These people, with the right to still be considered persons, come from the other side of the Mediterranean divide, from across what Mike Davis calls ‘Wall of Capital’, the wall that divides North and South. They have been exploited by the agricultural economy and the tourism in Athens or Crete. Now, blamed for the crisis, unemployment, lack of welfare, crime and any other divine plague, the Greek government has threatened with incarceration and with expelling or deporting them. Yet, on 9th of March 2011 the Greek government has accepted some of the demands of flexible regularization. The struggle, the resistance and solidarity constituted the sans-papiers as subject of legality, as capable to influence the normative and political agenda, again.
Nobody is born "illegal". It is transnational and neoliberal governance of migration, which, through the aliens’ laws and immigration and asylum policies, has reinvented the migrant as the figure of otherness.
The crying calls ‘papers for all’, ‘no one is illegal’ or ‘no borders’ are rumbling all around Europe and the rest of the North (3), emanating from the inner cities, from the centres of detention, from refugee camps, fences, boundaries and borders. But this time it does not surface as a ghost that wonders about Europe, but it is the voice of women and men that no longer plead ‘their right to have rights’ (4), but exercise their right to claim rights. The qualitative nuance is that these sans-papiers have abandoned bare life (5) or their abject status, suspended from rights and subject to the arbitrariness of the general will. As Isin (6) or Mezzadra (7) say, this is the time when sans-papiers are becoming activists by entering into the struggle for citizenship through acts of resistance.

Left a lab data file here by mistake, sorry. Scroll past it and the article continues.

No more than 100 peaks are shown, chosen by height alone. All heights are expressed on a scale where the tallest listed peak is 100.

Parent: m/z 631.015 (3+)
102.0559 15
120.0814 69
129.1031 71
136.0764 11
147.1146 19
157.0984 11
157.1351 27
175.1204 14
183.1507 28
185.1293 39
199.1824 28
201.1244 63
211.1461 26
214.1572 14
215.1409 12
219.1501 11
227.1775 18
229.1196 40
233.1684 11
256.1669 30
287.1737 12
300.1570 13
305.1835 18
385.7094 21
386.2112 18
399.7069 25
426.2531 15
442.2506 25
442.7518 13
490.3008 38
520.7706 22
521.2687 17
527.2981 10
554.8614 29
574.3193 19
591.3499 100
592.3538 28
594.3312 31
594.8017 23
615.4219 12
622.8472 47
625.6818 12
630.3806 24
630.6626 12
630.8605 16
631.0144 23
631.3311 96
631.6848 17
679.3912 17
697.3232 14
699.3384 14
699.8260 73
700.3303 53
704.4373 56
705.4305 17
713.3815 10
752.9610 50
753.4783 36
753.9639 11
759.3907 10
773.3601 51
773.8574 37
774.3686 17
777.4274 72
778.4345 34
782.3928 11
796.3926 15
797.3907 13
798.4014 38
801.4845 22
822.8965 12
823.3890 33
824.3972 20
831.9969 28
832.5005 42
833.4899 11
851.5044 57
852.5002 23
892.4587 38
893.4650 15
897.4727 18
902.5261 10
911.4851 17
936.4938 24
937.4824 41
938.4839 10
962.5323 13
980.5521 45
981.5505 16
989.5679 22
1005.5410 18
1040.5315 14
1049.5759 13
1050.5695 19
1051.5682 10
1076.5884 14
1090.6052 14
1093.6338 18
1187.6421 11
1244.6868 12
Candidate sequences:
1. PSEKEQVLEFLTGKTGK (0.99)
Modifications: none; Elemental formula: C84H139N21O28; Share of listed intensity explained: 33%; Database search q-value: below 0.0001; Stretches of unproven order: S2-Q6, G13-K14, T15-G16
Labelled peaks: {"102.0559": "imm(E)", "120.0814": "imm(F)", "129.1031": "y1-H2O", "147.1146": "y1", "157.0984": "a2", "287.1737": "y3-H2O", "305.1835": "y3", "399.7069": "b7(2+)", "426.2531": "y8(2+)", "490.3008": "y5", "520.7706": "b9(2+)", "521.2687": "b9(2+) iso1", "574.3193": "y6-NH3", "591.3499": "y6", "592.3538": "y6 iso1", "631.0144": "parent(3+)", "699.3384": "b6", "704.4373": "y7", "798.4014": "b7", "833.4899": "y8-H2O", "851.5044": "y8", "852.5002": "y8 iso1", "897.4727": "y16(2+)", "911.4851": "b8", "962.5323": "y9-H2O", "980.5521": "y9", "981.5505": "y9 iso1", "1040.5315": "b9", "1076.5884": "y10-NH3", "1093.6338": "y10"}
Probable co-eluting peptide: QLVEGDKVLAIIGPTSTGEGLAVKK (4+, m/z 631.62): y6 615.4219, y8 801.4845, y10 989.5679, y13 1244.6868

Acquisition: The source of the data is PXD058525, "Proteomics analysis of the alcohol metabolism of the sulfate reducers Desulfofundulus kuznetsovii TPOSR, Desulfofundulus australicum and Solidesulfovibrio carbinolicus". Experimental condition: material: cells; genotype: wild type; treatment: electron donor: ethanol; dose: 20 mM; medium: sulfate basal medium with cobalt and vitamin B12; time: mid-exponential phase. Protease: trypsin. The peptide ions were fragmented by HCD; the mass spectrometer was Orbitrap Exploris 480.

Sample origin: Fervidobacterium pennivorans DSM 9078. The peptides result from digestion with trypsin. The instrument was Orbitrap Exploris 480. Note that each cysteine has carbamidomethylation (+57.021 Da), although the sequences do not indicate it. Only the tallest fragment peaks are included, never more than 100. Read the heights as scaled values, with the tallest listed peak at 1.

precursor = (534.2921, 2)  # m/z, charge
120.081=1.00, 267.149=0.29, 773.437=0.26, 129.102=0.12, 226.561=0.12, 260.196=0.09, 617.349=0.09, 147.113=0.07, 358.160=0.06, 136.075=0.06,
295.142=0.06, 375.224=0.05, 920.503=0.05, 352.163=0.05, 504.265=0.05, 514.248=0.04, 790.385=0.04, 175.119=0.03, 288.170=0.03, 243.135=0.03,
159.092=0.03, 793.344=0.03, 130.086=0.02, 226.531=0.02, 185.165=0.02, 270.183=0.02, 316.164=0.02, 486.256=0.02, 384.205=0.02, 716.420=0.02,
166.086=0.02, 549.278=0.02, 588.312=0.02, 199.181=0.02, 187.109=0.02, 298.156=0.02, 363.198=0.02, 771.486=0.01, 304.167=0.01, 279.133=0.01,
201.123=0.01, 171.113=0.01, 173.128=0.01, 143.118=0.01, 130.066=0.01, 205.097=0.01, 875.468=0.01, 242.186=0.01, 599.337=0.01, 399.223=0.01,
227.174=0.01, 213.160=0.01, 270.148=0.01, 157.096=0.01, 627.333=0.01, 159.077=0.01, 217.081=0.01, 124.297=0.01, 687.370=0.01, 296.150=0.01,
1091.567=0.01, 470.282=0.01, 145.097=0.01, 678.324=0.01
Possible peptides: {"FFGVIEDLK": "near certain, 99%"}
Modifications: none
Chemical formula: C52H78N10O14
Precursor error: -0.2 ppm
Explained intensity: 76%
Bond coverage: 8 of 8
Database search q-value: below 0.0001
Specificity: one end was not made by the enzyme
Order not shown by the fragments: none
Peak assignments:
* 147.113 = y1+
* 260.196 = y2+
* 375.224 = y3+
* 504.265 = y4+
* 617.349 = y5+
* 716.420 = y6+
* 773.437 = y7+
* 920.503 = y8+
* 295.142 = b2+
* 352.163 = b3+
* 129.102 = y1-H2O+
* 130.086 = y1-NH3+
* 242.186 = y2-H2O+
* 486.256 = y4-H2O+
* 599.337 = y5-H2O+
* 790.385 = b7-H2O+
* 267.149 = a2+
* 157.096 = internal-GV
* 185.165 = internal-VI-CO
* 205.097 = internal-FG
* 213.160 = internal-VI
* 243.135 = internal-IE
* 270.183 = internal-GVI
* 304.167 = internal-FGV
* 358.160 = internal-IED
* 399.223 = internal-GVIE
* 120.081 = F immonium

(1) Understood the term regularization not just a formal matter of holding a document or permit that entitles any foreigner to move, live or work legally with certain restrictions, but also to the possibility of living everyday life with out the harassment of police, border officials or migratory inspectors.
(2) This paragraph is part of 'Parole de sanspapiers', first published in France in 1999. A Spanish version of the book was published in 2000.
(3) I. Barbero (2010) “El control selectivo de las fronteras y la transnacionalización de sus resistencias.” (The selective control of frontiers and its transnational resistences) Arbor: Ciencia, pensamiento y cultura, Nº 744, 2010 (Migration Politics and Integrate Society) , pags. 689-703
(4) H. Arendt (1951) The Origins of Totalitarianism, Harcourt Brace Jovanovich, New York.
(5) G. Agamben Agamben, G., 1998 . Homo sacer: sovereign power and bare life. Stanford, CA: Stanford University Press.
(6) E.F., Isin (2009) Citizenship in flux: the figure of the activist citizen. Subjectivity. Special Issue: Conflicts of mobility: migration, labour and political subjectivities. R. Andijasevic and B. Anderson (Guest Editors), 29, 367–388.
(7) S. Mezzadra (2001) Diritto di fuga. Migrazioni, cittadinanza, globalizzazione, Verona, Ombre corte